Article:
Final Fantasy VII Remake Orchestra World Tour Brings One Of The Best Gaming Soundtracks To Life
It’s dark. A light drum roll interrupts a celestial harp solo as horns and strings seep in, introducing an austere title screen. It’s nearly empty except for a comically large sword buried in the ground and the words “PRESS ANY BUTTON TO CONTINUE”. I almost wanted to reach for my controller, before the dizzying six-story difference between me and that harp I just heard snapped me back to reality.
The Final Fantasy VII Remake Orchestra World Tour not only transported me to Midgar, it took me back to one of the most exciting gaming experiences I’ve ever had: sitting in the basement of my parents, escaping the fervor around a pandemic, I naively hoped not to consume a tenth of my life two years ago.
Final Fantasy VIIThe soundtrack of has long been one of the most famous and iconic in the pantheon of video games. But with complex rearrangements and new compositions that sampled the music of the original, the 2020s Final Fantasy VII Remake surpassed its 25-year-old predecessor. It makes sense that Square Enix would proudly present such a masterfully written collection of music to its fans in orchestra halls around the world.
Coming 25 years after the release of the original game, the Final Fantasy VII Remake Orchestra World Tour more than lives up to the high expectations that come with such a prestigious soundtrack. Songs that weren’t originally written to be performed by an orchestra didn’t quite hit the mark, but otherwise the Shinra Symphony Orchestra and conductor Arnie Roth delivered a thrilling performance at the Chicago Symphony Orchestra earlier this month.
Lately, it seems like every other day marks the anniversary of another celebrated video game, with each year after a game or franchise release being seen as a marketing opportunity. Rarely does a game receive special treatment beyond a celebratory Tweet and a sale on digital storefronts. A world tour with orchestral performances and rearrangements of pieces from a set is a totally different level of reverence. Ironically, the Final Fantasy VII Remake Orchestra World Tour was not Assumed to line up perfectly with Final Fantasy VII’s 25th anniversary, but Square Enix made sure to capitalize on that regardless.
The concert opened with the Prelude in the form of a brief video celebrating 25 years of Final Fantasy VII played on a projection screen. As the harpist plucked his first note, the audience gave a brief applause before falling almost completely silent to soak in the almost angelic melody that surely everyone present knew intimately.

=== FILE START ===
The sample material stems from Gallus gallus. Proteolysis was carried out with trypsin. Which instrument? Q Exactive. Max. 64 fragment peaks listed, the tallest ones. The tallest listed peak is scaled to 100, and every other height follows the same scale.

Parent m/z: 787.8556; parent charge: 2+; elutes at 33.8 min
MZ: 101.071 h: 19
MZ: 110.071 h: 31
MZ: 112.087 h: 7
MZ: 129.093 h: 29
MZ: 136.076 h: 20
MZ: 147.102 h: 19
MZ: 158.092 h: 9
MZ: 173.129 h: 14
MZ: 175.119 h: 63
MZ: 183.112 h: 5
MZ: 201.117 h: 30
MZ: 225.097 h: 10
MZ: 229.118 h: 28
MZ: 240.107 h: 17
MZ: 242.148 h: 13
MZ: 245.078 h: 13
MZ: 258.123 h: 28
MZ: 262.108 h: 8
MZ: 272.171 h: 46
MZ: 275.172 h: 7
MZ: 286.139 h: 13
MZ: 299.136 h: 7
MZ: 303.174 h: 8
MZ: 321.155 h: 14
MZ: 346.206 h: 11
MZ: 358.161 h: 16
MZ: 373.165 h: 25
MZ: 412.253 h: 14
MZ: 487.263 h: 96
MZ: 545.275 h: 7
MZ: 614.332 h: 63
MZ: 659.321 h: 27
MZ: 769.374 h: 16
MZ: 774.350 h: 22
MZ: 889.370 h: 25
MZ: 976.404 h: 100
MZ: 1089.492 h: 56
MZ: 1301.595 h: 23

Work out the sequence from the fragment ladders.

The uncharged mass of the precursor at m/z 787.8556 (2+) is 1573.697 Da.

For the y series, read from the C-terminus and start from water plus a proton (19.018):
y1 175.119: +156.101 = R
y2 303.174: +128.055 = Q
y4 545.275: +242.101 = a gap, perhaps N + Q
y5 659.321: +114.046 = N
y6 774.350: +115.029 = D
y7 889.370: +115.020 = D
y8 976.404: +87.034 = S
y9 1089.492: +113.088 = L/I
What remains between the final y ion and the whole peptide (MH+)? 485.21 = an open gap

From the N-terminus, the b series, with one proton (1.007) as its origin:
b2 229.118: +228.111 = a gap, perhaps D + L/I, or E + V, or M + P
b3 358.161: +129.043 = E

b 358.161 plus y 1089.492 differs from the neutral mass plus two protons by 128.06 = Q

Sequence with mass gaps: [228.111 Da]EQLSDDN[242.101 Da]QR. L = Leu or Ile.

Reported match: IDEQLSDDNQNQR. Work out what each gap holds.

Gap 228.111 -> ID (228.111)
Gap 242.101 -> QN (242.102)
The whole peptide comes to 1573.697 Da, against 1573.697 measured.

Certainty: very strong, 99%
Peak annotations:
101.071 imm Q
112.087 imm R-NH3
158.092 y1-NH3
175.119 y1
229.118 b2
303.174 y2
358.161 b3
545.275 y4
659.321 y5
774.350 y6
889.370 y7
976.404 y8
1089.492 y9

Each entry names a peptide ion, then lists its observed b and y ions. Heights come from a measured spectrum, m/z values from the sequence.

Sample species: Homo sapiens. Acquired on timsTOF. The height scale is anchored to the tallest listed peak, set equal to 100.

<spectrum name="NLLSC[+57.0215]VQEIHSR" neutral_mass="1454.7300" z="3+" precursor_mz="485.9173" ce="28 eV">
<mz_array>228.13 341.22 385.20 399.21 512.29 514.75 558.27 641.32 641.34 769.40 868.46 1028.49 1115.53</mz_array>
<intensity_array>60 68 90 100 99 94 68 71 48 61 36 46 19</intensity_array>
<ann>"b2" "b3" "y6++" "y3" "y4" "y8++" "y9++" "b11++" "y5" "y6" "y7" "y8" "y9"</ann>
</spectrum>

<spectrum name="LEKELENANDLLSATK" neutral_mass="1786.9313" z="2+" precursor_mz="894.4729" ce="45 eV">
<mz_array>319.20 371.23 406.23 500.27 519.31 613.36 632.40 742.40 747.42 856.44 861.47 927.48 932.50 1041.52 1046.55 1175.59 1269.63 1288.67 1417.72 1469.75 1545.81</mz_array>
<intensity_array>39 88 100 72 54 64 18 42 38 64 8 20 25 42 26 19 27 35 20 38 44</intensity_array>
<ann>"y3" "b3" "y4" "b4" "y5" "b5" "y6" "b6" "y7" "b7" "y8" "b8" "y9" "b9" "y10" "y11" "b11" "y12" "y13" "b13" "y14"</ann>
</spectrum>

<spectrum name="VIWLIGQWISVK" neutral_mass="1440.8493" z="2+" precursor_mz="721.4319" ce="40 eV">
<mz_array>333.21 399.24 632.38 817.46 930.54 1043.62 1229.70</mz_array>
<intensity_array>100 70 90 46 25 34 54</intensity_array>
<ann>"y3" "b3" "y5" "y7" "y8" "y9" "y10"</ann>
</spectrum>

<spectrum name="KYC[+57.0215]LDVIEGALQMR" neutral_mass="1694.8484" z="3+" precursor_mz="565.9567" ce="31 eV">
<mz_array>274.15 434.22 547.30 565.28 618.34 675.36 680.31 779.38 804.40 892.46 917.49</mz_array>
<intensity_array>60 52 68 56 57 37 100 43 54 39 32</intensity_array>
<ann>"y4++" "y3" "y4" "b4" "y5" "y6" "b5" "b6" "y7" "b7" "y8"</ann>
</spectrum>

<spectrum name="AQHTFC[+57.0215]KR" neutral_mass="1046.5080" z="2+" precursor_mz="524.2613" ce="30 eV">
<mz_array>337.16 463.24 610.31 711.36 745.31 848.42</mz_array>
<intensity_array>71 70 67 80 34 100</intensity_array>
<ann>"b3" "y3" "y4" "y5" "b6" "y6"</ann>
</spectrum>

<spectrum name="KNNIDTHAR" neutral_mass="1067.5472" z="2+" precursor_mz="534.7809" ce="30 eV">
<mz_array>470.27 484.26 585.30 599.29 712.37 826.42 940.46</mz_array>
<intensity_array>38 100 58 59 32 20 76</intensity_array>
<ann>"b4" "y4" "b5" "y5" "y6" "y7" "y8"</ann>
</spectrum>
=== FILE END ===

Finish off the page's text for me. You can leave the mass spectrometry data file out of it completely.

Roth delivered some opening remarks, delivering a brief speech in which he thanked Square Enix and the composers who worked on it. Final Fantasy VII and Final Fantasy VII Remake. When they returned to the music, the projection screen did not rise and continued to show footage from the match. While it makes perfect sense for a musical performance for a video game’s soundtrack to feature the visuals of the game, much like a live score for a movie or TV show would, it was sometimes shocking. Some members of the orchestra were even completely obscured by the screen. Although the projections sometimes took the focus away from the music, it was a new way to revisit a game that some gamers might not have touched in almost two years.
Roth was interrupting the concert to present a video featuring a composer working on the original or remake every four or five songs. The composers discussed their creative process or how they rearranged a song for an orchestra. The funniest of all came from Final Fantasy VII‘s sole composer, Nobuo Uematsu, who introduced a song with all the pomp and excitement of a tax form before emphatically saying he hopes audiences enjoy the song.
During a concert with such a rich and diverse setlist, these small breaks made each composition stand out. If the orchestra were to pivot from piece to piece with pauses of a few seconds for applause, which the audience happily provided, the bombastic “Let the Battles Begin!” might have eclipsed the more tame – albeit equally incredible – “Tifa’s Theme.”
Final Fantasy VII RemakeNaturally, “greatest hits” shone as always, but what stood out the most from the performance were the less popular tracks. Themes that players have undoubtedly heard for long periods of time while playing the game, such as “Mako Reactor 1”, sounded better than ever. It certainly helped that the song didn’t play for more than 20 minutes on a loop.
The only weak point of the whole setlist was the theme of RemakeHoney Bee Inn’s dance mini-game. The electronic, jazzy sound of the original composition worked so well with the instruments and synthesizers it was played on. Coming from a traditional symphony, on the other hand, felt like the musicians were playing out of tempo on untuned instruments.
The Final Fantasy VII Remake Orchestra took me back two years, to turning off all my lights and turning up the volume on the TV in my parents’ basement at the start of lockdown. While the new compositions missed the mark, screaming competing violins and a choir taking turns singing “Sephiroth” sending a tingle down your spine never gets old. When their duel takes place in the same room, it’s a totally different experience that anyone even slightly interested in Final Fantasy VIIits remake and their respective soundtracks must be heard live.
Charlie Wacholz is a freelance writer and student. When he’s not playing the latest and greatest indie games, competing in Smash tournaments, or working on a new cocktail recipe, you can find him on Twitter at @chas_mke.